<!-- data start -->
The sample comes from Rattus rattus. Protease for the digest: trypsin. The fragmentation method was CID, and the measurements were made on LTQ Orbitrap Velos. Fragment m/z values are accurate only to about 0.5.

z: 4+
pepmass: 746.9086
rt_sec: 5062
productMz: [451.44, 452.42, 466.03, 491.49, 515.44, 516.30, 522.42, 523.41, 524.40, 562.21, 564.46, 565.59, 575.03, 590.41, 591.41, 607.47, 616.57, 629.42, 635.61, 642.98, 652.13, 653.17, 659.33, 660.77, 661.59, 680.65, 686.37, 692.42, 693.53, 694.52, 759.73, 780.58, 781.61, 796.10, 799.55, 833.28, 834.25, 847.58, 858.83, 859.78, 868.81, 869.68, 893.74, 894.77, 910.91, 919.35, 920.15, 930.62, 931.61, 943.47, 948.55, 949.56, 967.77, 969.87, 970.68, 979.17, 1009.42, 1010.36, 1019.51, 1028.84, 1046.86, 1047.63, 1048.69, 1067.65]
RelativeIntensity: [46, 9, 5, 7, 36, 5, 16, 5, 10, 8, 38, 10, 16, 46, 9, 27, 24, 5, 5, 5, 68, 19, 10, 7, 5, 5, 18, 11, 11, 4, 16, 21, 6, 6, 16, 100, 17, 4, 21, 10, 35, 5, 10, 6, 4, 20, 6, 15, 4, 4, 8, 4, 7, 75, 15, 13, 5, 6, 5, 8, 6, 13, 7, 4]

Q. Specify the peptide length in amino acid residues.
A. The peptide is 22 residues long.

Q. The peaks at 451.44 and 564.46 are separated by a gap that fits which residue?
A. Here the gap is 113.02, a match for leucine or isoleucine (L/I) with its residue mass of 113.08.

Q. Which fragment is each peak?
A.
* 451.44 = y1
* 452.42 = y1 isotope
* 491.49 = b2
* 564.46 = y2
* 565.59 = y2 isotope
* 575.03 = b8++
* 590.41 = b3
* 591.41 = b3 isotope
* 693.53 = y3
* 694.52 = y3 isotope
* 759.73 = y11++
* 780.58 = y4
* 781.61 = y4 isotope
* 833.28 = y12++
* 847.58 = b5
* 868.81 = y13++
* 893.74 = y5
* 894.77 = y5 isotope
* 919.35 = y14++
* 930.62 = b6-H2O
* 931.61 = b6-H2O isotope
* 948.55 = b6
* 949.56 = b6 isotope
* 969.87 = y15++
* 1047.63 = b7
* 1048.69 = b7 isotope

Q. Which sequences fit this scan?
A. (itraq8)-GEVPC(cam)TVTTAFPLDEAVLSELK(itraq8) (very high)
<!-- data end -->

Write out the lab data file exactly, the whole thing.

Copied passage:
The sample comes from Rattus rattus. Protease for the digest: trypsin. The fragmentation method was CID, and the measurements were made on LTQ Orbitrap Velos. Fragment m/z values are accurate only to about 0.5.

z: 4+
pepmass: 746.9086
rt_sec: 5062
productMz: [451.44, 452.42, 466.03, 491.49, 515.44, 516.30, 522.42, 523.41, 524.40, 562.21, 564.46, 565.59, 575.03, 590.41, 591.41, 607.47, 616.57, 629.42, 635.61, 642.98, 652.13, 653.17, 659.33, 660.77, 661.59, 680.65, 686.37, 692.42, 693.53, 694.52, 759.73, 780.58, 781.61, 796.10, 799.55, 833.28, 834.25, 847.58, 858.83, 859.78, 868.81, 869.68, 893.74, 894.77, 910.91, 919.35, 920.15, 930.62, 931.61, 943.47, 948.55, 949.56, 967.77, 969.87, 970.68, 979.17, 1009.42, 1010.36, 1019.51, 1028.84, 1046.86, 1047.63, 1048.69, 1067.65]
RelativeIntensity: [46, 9, 5, 7, 36, 5, 16, 5, 10, 8, 38, 10, 16, 46, 9, 27, 24, 5, 5, 5, 68, 19, 10, 7, 5, 5, 18, 11, 11, 4, 16, 21, 6, 6, 16, 100, 17, 4, 21, 10, 35, 5, 10, 6, 4, 20, 6, 15, 4, 4, 8, 4, 7, 75, 15, 13, 5, 6, 5, 8, 6, 13, 7, 4]

Q. Specify the peptide length in amino acid residues.
A. The peptide is 22 residues long.

Q. The peaks at 451.44 and 564.46 are separated by a gap that fits which residue?
A. Here the gap is 113.02, a match for leucine or isoleucine (L/I) with its residue mass of 113.08.

Q. Which fragment is each peak?
A.
* 451.44 = y1
* 452.42 = y1 isotope
* 491.49 = b2
* 564.46 = y2
* 565.59 = y2 isotope
* 575.03 = b8++
* 590.41 = b3
* 591.41 = b3 isotope
* 693.53 = y3
* 694.52 = y3 isotope
* 759.73 = y11++
* 780.58 = y4
* 781.61 = y4 isotope
* 833.28 = y12++
* 847.58 = b5
* 868.81 = y13++
* 893.74 = y5
* 894.77 = y5 isotope
* 919.35 = y14++
* 930.62 = b6-H2O
* 931.61 = b6-H2O isotope
* 948.55 = b6
* 949.56 = b6 isotope
* 969.87 = y15++
* 1047.63 = b7
* 1048.69 = b7 isotope

Q. Which sequences fit this scan?
A. (itraq8)-GEVPC(cam)TVTTAFPLDEAVLSELK(itraq8) (very high)